Germany demands privacy charter from Google, rivals

September 20, 2010
Picture taken on March 2010 shows the camera of a street-view car, used to photograph whole streets, on the Google street-view stand at the CeBIT fair in Hanover. The German government told Google and its competitors in online map services Monday to come up with their own guidelines on data protection by December or face new regulations on the market.

The German government told Google and its competitors in online map services Monday to come up with their own guidelines on data protection by December or face new regulations on the market.

Interior Minister Thomas de Maiziere said after a meeting between German officials and Internet executives that they had one last chance to adopt voluntary measures or Berlin would draw up legislation to protect consumers.

"We need a charter guarding private geographical data and we need it drafted... by December 7," de Maiziere told reporters.

"A charter could, and I mean could, make regulation superfluous."

The companies involved did not attend the press conference.

The announcement came at the end of five hours of talks between de Maiziere, the federal justice and consumer protection ministers, data protection authorities and managers from firms specialising in online navigation services.

The German government had called the meeting following public uproar over Google's plans to roll out images from 20 German cities on its online .

Street View, launched in 2007, features panoramic images from more than 20 cities around the world taken at street level by a fleet of cars equipped with special cameras.

Germany is particularly sensitive to privacy concerns due to the gross abuses under the Nazi and communist regimes.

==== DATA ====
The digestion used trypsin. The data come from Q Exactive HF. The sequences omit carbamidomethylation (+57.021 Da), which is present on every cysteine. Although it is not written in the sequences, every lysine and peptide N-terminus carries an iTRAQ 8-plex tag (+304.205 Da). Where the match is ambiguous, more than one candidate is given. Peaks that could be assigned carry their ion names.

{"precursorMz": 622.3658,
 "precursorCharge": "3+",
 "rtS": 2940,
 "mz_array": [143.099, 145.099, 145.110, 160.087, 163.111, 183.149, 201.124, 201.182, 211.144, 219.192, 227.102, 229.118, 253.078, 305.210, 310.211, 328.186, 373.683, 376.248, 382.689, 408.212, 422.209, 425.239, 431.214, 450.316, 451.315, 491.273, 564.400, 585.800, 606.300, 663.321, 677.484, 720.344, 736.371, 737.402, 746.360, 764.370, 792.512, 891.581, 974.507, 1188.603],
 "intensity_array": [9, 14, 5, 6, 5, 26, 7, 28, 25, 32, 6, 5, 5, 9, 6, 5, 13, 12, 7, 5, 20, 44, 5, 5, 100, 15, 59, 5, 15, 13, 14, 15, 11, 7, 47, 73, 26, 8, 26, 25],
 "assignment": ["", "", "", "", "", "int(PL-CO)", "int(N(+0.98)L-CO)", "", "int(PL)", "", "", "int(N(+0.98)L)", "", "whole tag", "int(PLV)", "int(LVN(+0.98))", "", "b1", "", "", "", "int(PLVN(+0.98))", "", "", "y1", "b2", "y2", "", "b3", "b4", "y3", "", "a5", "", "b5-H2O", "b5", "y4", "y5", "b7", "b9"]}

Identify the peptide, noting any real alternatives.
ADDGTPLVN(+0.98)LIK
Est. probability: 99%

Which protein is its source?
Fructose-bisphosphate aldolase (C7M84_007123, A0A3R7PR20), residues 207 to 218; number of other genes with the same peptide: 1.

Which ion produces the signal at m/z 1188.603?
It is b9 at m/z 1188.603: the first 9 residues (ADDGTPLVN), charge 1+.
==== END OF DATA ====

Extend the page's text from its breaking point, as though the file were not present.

In response to the outcry, the Internet giant has made Germany the only country where tenants and owners can prevent images of their homes or businesses from being visible on Street View before they are published.

According to media reports that has declined to confirm or deny, hundreds of thousands of people have already opted out ahead of an October 15 deadline.

But Berlin had warned that such measures did not go far enough and threatened new legislation to allay privacy and security concerns.

De Maiziere said the industry charter should be hammered out with data protection authorities and require Internet firms to allow users to easily see how their privacy rights are affected by services provided by the company.

But he dismissed consumer advocates' calls for the industry to follow a strict "opt in" policy.

"We need geo-services for environmental policy, preventing natural disasters, searching for a home, planning our holidays -- all of that must still be possible in the future," he said.

De Maiziere said he would back legislation defining "red lines that must not be crossed" to ensure, for example, that Internet users' whereabouts are not revealed online.

But he said such a law would not affect any of the companies at the meeting based on the services they currently provide.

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